Why get vaccinated against COVID-19?

Wednesday, February 3, 2021

COVID-19 vaccine bottles for injection use.

This article has been reviewed by our chief medical consultant Dr. Charles Schutz. Source data for this article were gathered from CDC and Mayo Clinic.  

Wearing a mask and social distancing yourself from others can help protect you and combat the spread of COVID-19, but those measures are not enough.

Public health experts agree that vaccines are a critical tool needed to end the pandemic, and along with the preventative actions above, will offer you and those around you the best protection available from this deadly disease. It’s important to understand that based on the scientific and medical research and results produced thus far, the known and potential benefits of receiving a COVID-19 vaccine outweigh the risks.

Safety First

In order for vaccines to receive an Emergency Use Authorization (EAU) from the Food and Drug Administration (FDA), the candidates must first prove through clinical trials that they are safe and effective. Furthermore, the vaccine’s known and potential benefits must outweigh the known and potential risks of receiving the vaccine to receive this FDA approval. Both Pfizer and Moderna’s vaccines have met these strict requirements.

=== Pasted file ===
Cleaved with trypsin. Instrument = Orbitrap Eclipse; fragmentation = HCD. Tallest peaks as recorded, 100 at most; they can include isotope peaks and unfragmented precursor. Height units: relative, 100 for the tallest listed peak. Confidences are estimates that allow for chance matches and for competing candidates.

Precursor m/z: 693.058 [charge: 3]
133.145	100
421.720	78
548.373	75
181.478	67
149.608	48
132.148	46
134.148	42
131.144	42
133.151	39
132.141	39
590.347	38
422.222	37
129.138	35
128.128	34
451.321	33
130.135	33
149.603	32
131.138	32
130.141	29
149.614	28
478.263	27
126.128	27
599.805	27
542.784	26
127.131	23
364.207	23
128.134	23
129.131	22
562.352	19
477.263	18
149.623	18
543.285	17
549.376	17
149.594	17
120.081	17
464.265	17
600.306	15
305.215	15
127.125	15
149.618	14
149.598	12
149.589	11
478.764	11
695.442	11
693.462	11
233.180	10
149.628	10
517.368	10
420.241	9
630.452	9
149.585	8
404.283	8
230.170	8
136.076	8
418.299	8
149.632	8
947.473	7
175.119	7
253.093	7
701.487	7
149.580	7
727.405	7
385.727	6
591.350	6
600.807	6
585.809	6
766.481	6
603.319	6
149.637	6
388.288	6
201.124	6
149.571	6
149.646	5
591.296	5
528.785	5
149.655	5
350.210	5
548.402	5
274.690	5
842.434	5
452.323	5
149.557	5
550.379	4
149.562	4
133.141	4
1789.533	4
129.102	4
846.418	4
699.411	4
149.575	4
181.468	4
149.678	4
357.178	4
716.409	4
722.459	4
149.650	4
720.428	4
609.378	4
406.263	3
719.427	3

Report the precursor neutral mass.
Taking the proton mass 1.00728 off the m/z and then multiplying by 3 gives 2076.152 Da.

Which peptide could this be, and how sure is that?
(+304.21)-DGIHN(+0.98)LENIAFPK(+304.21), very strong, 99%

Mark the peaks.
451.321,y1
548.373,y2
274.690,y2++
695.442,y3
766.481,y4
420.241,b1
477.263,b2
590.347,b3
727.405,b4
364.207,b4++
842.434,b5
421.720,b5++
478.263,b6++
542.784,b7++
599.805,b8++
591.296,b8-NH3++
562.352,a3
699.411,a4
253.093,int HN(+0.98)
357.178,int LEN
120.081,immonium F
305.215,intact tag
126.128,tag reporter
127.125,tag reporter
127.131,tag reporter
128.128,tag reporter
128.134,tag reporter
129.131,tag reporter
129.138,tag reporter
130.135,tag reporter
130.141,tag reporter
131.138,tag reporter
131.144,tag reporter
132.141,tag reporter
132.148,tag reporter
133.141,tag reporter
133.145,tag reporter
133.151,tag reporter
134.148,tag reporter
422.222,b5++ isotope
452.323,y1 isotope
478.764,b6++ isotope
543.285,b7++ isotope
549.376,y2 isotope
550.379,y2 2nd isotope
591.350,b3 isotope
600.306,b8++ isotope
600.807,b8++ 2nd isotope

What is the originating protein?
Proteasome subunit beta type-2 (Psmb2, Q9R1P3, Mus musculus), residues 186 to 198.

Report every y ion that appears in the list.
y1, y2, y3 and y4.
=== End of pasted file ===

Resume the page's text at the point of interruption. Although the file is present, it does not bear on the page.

Protecting Yourself By Building Your Body’s Defense

Even in the limited instances where the vaccines do not prevent an infection, based on early data from clinical trials and accepted vaccine research from other diseases, experts believe that receiving a COVID-19 vaccine may help you from getting seriously ill if you do still contract the virus.

Even if you already had COVID-19, you should still get vaccinated. The risk of serious illness or death far outweighs the benefits of natural immunity, which is why experts recommend getting the vaccine to create an antibody response without you having to experience the sickness associated with an infection.

Protecting Others By Getting Vaccinated

A COVID-19 infection can affect everyone differently. There’s no way to know how your body will respond if you do contract the virus. Just because you personally may be able to fight off serious illness, it doesn’t mean a family member, friend, colleague, or vulnerable person you come in contact with will have the same success.

When you vaccinate yourself, you’re doing your part to protect the people around you as well and potentially saving someone’s life. This is especially true if you come in contact with someone who cannot get vaccinated for medical or other reasons.

Slow the Spread 

Getting enough people vaccinated to get us out of the pandemic will not happen overnight. That’s why it is important to continue doing your part to slow the spread of COVID-19 and protect yourself, your loved ones and community by doing the following:

  • Wear a mask to protect yourself and others.
  • Practice social distancing.
  • Wash your hands.
  • Avoid indoor gatherings with those outside your immediate household.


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